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Running a marathon is not solely a personal achievement; rather it sets an example. Because of the nature of this example, it constitutes an achievement that deserves our praise (contrary to what has recently been argued in this Journal).
This chapter argues that the crucial assumptions of Saul Kripke's argument, an objective principle of identity for mental-state types. This principle is actually compatible with both the type-identity theory of the mind and Kripke's semantics and metaphysics. The chapter presents a version of the type identity theory. The viability of the identity theory focuses on bodily sensations, such as pain and other states characterized by their phenomenal properties. According to Kripke, there is nothing in, for instance, pain which is not in apparently feeling pain. This argument has had a strong impact on the identity theory of the mind, both of the type and of the token versions. The gist of Kripke's argument has often been expressed as the idea that when it comes to pain and other bodily sensations, appearance and reality coincide. Kripke stresses that possible worlds are like stipulated situations.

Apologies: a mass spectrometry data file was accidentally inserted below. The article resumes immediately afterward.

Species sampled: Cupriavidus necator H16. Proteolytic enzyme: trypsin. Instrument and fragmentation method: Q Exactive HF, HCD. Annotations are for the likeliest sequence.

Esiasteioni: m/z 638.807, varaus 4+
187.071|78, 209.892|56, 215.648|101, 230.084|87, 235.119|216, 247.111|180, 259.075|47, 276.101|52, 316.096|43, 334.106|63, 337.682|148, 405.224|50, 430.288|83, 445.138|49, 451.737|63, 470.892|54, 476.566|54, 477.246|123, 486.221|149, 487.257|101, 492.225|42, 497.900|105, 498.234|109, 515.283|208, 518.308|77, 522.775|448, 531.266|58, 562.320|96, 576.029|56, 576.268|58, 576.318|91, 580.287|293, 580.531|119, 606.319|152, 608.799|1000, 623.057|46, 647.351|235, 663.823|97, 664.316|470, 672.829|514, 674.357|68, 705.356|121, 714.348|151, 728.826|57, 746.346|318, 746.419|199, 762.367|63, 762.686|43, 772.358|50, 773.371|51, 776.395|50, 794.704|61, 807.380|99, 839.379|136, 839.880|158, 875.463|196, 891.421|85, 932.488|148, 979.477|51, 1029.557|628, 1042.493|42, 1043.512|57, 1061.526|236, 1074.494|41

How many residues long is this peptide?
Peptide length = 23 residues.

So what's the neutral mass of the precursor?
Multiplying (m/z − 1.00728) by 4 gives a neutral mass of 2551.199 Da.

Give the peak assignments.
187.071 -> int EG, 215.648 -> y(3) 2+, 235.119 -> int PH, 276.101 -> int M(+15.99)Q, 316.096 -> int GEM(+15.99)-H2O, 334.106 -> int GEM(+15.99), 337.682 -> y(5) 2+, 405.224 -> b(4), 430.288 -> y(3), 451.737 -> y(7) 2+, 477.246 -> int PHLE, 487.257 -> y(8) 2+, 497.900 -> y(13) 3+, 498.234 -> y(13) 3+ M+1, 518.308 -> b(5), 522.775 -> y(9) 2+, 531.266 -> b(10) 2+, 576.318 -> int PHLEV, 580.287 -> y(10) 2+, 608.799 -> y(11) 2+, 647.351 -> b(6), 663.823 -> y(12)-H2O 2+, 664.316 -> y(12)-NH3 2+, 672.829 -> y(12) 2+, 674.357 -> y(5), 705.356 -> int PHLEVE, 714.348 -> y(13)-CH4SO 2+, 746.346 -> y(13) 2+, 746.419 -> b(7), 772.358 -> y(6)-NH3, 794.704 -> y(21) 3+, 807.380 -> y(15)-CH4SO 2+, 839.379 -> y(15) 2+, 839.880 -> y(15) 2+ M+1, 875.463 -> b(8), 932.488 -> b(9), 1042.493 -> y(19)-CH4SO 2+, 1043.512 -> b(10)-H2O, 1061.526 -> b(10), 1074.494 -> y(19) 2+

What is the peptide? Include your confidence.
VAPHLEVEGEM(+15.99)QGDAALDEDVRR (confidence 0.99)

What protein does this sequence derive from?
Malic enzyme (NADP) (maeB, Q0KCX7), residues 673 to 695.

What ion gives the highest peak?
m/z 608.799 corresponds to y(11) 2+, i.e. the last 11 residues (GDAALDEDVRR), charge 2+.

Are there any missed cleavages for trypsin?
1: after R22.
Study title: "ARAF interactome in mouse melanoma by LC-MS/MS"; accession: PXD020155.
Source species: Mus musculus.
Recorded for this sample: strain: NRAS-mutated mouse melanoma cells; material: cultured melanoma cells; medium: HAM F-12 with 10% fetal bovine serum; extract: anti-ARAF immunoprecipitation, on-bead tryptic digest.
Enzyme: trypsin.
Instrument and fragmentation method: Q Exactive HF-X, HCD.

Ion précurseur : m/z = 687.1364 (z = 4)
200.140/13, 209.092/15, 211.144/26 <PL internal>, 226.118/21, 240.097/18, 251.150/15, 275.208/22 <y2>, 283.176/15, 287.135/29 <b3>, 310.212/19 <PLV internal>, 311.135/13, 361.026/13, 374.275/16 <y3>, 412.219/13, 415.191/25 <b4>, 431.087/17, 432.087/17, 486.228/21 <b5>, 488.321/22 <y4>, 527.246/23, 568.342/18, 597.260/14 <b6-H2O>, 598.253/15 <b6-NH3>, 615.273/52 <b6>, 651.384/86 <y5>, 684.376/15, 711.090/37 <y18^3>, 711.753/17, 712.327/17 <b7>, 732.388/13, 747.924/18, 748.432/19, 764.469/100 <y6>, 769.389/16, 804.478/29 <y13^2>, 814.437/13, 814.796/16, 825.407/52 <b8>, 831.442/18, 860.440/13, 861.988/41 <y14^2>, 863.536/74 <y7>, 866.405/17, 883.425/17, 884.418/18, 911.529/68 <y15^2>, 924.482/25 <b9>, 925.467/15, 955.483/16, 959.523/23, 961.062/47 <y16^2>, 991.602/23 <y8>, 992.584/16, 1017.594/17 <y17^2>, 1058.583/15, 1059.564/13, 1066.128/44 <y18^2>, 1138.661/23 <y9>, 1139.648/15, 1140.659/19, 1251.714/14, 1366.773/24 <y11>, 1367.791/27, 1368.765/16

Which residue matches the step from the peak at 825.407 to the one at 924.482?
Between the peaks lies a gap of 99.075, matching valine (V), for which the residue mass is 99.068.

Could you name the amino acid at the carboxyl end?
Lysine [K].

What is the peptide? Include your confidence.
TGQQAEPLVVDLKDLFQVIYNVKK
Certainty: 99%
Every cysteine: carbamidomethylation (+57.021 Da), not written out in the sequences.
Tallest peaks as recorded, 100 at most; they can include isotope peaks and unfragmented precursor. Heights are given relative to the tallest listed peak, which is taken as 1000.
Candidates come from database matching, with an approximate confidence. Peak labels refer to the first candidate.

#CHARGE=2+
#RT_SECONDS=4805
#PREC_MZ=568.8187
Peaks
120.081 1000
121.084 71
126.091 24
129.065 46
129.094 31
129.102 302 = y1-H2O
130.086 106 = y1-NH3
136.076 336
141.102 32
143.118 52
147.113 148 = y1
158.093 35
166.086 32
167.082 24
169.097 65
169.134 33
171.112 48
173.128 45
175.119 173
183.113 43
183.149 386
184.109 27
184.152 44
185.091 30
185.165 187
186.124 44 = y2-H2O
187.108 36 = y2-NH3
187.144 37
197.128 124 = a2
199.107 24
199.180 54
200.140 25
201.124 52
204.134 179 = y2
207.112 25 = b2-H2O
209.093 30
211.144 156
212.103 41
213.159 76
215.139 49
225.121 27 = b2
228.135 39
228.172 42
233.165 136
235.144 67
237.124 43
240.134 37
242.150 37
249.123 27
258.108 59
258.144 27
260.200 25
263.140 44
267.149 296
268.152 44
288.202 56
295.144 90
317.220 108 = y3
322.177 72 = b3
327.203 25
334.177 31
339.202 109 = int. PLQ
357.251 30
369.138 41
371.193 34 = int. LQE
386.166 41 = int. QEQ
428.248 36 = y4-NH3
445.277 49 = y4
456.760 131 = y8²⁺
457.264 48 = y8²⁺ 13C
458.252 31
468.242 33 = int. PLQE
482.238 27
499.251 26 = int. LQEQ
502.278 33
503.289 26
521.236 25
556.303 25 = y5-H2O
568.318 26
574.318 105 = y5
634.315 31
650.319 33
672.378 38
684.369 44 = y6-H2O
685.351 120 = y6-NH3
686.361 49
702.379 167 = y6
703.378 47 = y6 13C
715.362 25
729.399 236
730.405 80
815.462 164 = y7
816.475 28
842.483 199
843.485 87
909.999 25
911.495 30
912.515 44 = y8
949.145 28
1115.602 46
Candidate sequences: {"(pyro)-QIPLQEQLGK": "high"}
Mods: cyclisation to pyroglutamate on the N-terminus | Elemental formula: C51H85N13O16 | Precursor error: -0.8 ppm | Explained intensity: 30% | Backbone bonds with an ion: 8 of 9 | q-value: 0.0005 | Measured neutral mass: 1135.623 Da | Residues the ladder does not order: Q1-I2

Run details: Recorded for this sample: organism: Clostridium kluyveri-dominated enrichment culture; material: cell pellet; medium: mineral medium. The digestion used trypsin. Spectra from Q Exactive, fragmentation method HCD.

The type identity theory, according to which types of mental state are identical to types of physical state, fell out of favour for some years but is now being considered with renewed interest. Many philosophers are critically re-examining the arguments which were marshalled against it, finding in the type identity theory both resources to strengthen a comprehensive, physicalistic metaphysics and a useful tool in understanding the relationship between developments in psychology and new results in neuroscience. This volume brings together leading philosophers of mind, whose essays challenge in new ways the standard objections to type identity theory, such as the multiple realizability objection and the modal argument. Other essays show how cognitive science and neuroscience are lending new support to type identity theory and still others provide, extend and improve traditional arguments concerning the theory's explanatory power.